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Getting by With a Little Help from Our Friends: Crowdsourcing and USAID Development Credit Loans

by Portal Web Editor last modified Jan 10, 2013 07:40 AM © Copyright 2012. The Woodrow Wilson International Center for Scholars
USAID’s Development Credit Authority utilizes risk-sharing tools to encourage private financial institutions to increase financing for creditworthy but underserved borrowers. Geo-visualization of these loans will allow donors, host governments, and the public to see where USAID has helped enhance the capacity of the private sector to make loans to new businesses and could act as a gauge for trends or signal areas for synergy.
When Jun 28, 2012
from 12:00 PM to 01:30 PM
Where 6th Floor Conference Room, Woodrow Wilson International Center for Scholars, Ronald Reagan Building and International Trade Center, One Woodrow Wilson Plaza, 1300 Pennsylvania Ave, NW, Washington, DC 20004, Webcast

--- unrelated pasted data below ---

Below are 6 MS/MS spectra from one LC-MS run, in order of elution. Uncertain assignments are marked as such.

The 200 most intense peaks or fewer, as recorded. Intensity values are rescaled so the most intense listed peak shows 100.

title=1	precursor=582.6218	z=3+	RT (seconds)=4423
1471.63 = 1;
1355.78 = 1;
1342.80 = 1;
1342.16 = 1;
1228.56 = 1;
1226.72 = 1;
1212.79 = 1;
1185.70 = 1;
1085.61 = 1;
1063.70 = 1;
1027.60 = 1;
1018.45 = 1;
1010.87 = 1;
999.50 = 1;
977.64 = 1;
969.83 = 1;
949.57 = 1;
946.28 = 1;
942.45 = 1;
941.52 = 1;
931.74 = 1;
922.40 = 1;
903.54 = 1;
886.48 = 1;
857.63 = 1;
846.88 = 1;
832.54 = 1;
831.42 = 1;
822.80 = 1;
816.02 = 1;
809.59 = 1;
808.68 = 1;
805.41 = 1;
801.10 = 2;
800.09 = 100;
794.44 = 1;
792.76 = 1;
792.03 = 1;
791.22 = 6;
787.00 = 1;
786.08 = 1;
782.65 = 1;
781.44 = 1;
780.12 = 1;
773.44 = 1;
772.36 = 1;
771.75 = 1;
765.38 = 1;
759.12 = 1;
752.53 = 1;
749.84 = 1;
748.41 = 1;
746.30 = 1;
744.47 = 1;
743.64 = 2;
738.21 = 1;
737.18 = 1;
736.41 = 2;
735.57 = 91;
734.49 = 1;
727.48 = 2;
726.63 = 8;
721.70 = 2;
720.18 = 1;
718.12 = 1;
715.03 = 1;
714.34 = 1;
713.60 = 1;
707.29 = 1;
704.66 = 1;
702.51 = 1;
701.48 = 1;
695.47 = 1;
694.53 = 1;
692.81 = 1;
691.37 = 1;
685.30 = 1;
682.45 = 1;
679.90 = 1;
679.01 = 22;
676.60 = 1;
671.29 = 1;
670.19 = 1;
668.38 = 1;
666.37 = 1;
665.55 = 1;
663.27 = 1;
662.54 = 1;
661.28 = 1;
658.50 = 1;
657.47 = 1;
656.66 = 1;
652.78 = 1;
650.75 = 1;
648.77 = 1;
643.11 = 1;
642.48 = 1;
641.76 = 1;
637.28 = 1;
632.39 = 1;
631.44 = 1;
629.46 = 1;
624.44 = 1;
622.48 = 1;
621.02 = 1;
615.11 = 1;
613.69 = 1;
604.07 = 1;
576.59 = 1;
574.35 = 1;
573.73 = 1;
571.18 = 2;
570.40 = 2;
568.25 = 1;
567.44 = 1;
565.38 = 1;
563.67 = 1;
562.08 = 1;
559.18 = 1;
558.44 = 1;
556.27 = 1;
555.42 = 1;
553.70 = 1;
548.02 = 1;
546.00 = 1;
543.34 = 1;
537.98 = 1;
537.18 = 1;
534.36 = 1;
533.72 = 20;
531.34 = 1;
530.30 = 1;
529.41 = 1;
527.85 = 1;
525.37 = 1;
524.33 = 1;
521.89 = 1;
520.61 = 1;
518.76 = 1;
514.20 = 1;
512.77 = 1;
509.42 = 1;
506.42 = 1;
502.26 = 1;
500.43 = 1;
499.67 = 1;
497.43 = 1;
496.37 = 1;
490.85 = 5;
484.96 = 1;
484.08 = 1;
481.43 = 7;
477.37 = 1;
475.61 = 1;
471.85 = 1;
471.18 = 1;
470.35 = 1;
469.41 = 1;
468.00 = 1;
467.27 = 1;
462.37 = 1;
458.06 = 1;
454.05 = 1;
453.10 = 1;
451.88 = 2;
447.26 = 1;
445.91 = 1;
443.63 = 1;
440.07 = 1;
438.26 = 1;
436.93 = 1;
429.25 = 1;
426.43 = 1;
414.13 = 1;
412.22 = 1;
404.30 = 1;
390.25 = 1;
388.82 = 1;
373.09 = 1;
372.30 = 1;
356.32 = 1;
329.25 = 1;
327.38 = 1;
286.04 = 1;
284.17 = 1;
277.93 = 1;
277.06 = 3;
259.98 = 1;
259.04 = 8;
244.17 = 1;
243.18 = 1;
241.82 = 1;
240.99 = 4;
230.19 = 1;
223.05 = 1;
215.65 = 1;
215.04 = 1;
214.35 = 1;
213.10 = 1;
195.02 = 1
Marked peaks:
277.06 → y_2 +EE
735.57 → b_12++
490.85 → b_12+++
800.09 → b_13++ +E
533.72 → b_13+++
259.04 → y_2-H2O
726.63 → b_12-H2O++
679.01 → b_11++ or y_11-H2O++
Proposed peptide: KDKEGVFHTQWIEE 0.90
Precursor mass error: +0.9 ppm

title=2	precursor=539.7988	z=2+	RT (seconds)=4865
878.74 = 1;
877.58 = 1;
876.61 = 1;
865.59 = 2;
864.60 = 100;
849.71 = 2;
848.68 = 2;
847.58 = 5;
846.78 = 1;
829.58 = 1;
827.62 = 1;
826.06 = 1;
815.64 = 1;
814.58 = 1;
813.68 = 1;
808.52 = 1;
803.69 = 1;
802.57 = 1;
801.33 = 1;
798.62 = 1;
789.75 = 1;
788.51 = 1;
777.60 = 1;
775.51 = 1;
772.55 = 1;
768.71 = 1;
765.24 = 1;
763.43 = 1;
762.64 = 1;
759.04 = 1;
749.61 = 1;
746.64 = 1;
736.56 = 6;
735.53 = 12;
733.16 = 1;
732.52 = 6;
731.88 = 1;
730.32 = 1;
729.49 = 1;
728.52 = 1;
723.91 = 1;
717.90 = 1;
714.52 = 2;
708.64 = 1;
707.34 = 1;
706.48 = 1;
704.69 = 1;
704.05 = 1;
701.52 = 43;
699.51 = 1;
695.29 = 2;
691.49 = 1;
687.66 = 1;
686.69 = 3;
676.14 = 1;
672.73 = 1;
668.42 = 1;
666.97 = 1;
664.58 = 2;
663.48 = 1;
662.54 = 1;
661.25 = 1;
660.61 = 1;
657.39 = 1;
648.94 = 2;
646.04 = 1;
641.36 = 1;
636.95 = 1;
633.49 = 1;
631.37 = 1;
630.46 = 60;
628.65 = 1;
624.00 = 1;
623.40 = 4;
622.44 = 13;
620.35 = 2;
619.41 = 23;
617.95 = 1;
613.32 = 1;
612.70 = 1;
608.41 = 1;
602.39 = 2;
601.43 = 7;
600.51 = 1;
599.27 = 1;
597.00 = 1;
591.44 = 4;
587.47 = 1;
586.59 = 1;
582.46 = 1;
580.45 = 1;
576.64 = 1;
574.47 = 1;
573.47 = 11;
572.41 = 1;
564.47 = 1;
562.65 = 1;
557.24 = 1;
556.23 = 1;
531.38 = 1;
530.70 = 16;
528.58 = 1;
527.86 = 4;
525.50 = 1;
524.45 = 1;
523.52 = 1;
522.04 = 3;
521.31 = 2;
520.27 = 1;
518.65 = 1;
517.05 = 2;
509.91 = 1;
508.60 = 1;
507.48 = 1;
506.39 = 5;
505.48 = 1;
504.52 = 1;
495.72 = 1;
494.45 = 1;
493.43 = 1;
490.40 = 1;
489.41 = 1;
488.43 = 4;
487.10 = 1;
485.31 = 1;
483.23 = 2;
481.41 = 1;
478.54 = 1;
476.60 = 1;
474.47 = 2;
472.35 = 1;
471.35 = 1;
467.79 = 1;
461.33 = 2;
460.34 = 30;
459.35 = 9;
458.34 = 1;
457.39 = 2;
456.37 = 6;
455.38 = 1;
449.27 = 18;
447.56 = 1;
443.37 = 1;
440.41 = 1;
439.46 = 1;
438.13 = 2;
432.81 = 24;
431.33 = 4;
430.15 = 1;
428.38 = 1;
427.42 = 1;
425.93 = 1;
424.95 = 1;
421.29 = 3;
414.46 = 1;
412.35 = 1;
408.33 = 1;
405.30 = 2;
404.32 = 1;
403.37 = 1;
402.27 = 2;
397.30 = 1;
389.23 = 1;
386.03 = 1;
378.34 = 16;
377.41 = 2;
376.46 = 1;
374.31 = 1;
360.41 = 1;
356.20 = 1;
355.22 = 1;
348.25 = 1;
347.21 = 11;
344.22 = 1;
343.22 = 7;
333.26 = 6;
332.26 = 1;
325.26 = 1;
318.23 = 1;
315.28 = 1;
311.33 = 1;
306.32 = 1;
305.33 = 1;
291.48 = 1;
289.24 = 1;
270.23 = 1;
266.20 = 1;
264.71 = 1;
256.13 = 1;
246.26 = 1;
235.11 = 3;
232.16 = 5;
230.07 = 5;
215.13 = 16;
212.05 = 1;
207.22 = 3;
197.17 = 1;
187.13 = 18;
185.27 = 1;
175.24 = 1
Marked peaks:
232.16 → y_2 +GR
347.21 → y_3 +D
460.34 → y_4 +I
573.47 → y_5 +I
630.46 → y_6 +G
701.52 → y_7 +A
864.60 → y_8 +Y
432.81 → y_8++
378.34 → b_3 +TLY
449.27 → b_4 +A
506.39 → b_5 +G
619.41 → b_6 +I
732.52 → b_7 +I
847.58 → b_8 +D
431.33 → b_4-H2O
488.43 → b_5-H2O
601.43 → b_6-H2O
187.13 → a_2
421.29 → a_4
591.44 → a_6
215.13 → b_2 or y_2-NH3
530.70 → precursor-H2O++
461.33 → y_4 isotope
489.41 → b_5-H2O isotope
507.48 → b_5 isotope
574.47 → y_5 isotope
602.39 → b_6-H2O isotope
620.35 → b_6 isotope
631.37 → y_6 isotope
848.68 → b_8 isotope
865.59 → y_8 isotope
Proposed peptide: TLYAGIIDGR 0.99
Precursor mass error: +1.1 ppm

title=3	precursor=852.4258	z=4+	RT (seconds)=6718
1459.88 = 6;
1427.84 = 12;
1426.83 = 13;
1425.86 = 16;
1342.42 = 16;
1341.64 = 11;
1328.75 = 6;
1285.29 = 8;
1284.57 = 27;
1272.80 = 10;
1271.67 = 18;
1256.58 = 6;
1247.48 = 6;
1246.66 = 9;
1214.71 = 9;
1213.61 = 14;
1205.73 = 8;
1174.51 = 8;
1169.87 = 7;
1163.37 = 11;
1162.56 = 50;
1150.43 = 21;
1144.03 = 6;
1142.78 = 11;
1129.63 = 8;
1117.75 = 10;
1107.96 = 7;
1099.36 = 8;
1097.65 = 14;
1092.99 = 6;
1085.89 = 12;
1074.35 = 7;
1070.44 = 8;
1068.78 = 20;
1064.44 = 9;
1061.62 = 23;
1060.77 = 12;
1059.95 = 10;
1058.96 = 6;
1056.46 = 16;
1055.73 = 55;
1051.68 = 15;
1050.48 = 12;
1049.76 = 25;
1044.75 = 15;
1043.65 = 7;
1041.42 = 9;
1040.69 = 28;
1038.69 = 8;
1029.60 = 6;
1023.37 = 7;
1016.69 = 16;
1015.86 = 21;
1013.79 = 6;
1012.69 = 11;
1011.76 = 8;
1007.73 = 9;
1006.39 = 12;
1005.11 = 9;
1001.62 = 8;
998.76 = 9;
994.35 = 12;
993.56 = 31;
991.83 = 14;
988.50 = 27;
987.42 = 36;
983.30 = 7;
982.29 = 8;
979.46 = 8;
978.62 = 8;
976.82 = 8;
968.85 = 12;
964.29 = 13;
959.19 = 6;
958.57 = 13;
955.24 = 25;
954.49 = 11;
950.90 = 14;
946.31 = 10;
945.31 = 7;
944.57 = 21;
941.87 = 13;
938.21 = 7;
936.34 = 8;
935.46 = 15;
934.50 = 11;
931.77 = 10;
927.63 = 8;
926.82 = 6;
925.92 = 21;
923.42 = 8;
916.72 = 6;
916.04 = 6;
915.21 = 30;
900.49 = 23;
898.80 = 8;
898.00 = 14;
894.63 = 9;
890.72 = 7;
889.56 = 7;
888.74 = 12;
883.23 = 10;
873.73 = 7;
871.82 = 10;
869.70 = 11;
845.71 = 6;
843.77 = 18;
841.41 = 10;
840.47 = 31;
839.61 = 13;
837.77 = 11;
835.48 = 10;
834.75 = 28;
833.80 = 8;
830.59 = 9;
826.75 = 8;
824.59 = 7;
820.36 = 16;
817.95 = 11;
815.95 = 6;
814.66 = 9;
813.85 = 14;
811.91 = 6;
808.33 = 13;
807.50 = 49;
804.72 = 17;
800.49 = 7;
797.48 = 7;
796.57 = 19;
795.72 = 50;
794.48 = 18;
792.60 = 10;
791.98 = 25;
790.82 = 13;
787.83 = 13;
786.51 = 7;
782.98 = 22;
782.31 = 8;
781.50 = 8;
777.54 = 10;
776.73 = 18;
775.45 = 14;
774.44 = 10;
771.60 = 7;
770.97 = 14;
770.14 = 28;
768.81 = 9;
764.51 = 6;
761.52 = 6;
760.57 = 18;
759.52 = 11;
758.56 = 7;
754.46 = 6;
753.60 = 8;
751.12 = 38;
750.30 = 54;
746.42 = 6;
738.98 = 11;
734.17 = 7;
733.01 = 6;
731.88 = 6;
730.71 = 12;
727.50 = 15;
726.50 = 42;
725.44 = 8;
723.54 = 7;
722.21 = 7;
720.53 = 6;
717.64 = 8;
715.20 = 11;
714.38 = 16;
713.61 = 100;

Attendees Shadrock Roberts
D. Ben Swartley
Stephanie Grosser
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Until recently, these data could not be mapped due to problematic and non-standard location data for each loan. Under the policy umbrella of the First Quadrennial Diplomacy and Development Review, USAID leveraged federal partners, volunteer technical communities, and the power of crowdsourcing to perform intensive data mining and “geo-coding” to understand the geographic distribution of loans and make these data open to the public. Without any additional cost to USAID,, an online platform for hosting released data, was used for crowdsourcing for the first time.This case study details technical and policy implementation challenges and solutions to help other government entities explore how to leverage the power of “the crowd.”  This form of engagement is opening government and development to the public in an entirely new way. Interested individuals – from transparency advocates to development students to geography fanatics – virtually sit next to USAID staff as true partners working to solve a complex problem.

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